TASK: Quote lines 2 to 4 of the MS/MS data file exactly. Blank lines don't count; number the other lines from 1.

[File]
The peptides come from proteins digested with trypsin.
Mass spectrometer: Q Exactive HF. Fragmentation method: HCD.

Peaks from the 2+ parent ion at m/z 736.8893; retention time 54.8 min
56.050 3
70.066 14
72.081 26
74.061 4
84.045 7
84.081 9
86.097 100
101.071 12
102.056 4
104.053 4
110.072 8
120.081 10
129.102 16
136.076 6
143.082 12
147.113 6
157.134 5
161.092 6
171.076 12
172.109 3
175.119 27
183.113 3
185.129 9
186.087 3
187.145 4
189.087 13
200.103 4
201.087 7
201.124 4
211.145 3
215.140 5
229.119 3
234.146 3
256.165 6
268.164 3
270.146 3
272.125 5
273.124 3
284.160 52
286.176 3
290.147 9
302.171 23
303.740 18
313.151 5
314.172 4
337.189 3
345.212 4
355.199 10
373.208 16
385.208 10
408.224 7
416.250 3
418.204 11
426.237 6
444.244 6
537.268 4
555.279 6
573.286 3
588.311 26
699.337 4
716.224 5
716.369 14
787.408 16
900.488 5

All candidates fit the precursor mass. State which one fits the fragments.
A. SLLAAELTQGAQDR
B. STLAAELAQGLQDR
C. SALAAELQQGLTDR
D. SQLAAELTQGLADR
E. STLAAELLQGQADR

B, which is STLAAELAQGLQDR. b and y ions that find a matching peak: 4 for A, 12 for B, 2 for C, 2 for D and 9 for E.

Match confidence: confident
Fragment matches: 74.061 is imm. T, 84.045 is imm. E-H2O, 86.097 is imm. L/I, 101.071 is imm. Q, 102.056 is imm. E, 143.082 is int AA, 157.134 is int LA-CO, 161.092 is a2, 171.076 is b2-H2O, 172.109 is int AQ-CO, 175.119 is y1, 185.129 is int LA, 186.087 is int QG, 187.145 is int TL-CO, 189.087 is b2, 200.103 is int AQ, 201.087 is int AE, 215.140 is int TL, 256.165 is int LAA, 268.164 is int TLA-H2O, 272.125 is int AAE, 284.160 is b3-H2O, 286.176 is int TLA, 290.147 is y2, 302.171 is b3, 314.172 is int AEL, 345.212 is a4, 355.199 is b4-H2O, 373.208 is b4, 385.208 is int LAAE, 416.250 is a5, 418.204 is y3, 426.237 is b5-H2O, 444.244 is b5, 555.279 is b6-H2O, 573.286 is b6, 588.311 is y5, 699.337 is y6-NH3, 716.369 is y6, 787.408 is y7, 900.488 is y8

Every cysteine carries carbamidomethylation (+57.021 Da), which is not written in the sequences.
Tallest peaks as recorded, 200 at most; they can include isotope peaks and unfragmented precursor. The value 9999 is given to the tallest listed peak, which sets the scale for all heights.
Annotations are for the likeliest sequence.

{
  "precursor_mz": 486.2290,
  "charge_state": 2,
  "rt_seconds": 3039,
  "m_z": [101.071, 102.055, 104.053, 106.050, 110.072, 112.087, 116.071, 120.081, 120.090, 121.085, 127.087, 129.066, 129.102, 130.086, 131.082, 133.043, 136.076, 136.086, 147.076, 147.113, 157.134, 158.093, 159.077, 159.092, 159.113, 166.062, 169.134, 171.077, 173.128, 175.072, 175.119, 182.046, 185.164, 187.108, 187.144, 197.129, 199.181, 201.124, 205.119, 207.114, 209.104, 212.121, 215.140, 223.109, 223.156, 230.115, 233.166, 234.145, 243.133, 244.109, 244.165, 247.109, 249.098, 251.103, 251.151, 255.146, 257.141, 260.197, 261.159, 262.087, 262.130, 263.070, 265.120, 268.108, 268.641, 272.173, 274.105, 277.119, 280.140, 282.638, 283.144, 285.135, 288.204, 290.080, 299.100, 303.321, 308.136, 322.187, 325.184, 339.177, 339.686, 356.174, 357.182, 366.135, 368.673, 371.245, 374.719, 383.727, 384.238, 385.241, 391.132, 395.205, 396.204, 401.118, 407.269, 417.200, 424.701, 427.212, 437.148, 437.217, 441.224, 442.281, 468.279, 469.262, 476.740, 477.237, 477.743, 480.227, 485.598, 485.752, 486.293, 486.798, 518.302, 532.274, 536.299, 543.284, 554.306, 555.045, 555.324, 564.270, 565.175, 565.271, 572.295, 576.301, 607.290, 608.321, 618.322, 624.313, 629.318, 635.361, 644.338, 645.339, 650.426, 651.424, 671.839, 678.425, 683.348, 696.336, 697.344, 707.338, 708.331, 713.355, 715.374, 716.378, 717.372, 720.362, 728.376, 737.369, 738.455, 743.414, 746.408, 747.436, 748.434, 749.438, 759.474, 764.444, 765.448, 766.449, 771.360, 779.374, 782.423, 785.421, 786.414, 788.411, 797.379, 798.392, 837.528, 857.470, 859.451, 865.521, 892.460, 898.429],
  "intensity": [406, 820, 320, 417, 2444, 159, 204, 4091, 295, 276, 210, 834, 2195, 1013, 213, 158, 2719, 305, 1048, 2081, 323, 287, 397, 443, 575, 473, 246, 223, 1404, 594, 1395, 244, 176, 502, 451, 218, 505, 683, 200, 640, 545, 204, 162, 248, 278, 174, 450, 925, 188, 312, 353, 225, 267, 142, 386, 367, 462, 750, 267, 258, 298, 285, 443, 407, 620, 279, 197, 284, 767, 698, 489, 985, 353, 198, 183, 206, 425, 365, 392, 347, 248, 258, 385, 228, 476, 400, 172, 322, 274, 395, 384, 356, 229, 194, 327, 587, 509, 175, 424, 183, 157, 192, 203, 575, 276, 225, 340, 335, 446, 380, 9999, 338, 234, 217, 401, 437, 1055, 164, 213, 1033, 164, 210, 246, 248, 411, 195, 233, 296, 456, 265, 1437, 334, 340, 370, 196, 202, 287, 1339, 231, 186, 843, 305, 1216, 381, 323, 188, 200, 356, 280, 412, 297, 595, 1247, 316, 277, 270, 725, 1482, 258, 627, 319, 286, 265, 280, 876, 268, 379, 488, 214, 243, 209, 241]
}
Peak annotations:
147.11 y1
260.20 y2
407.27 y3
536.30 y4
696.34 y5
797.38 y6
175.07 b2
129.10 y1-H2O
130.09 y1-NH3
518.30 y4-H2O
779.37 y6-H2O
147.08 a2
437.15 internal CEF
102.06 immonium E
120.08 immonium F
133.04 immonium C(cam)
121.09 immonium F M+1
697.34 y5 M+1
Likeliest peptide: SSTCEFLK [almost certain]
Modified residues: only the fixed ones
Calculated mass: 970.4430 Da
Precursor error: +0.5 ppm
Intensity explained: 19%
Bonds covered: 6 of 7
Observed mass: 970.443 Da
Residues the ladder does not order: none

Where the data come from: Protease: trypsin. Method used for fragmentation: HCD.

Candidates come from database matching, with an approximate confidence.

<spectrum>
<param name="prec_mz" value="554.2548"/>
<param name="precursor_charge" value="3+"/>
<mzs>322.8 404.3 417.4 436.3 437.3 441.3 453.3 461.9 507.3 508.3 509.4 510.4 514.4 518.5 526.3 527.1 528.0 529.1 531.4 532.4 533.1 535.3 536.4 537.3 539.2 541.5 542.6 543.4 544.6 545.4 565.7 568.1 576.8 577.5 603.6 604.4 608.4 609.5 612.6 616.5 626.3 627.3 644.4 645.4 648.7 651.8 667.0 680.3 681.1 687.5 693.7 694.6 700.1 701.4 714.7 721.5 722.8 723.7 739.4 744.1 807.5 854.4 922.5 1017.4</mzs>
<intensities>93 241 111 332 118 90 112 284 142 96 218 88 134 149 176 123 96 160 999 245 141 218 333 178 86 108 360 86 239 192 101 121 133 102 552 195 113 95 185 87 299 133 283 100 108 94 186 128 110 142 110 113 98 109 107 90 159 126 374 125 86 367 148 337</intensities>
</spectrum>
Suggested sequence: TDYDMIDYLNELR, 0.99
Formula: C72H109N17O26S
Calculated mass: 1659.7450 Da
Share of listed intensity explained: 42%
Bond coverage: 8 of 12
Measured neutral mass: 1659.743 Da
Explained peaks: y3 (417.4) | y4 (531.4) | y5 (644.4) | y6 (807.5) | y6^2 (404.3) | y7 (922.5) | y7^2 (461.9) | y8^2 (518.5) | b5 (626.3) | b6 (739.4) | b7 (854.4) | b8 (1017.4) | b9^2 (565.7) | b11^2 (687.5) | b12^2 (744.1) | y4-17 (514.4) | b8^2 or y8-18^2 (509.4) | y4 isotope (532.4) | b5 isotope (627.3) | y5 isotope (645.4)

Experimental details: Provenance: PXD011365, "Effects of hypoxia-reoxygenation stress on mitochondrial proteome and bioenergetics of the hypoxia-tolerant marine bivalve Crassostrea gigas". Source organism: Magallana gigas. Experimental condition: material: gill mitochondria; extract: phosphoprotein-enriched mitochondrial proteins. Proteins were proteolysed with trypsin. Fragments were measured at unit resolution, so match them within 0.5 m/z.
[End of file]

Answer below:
Mass spectrometer: Q Exactive HF. Fragmentation method: HCD.

Peaks from the 2+ parent ion at m/z 736.8893; retention time 54.8 min
56.050 3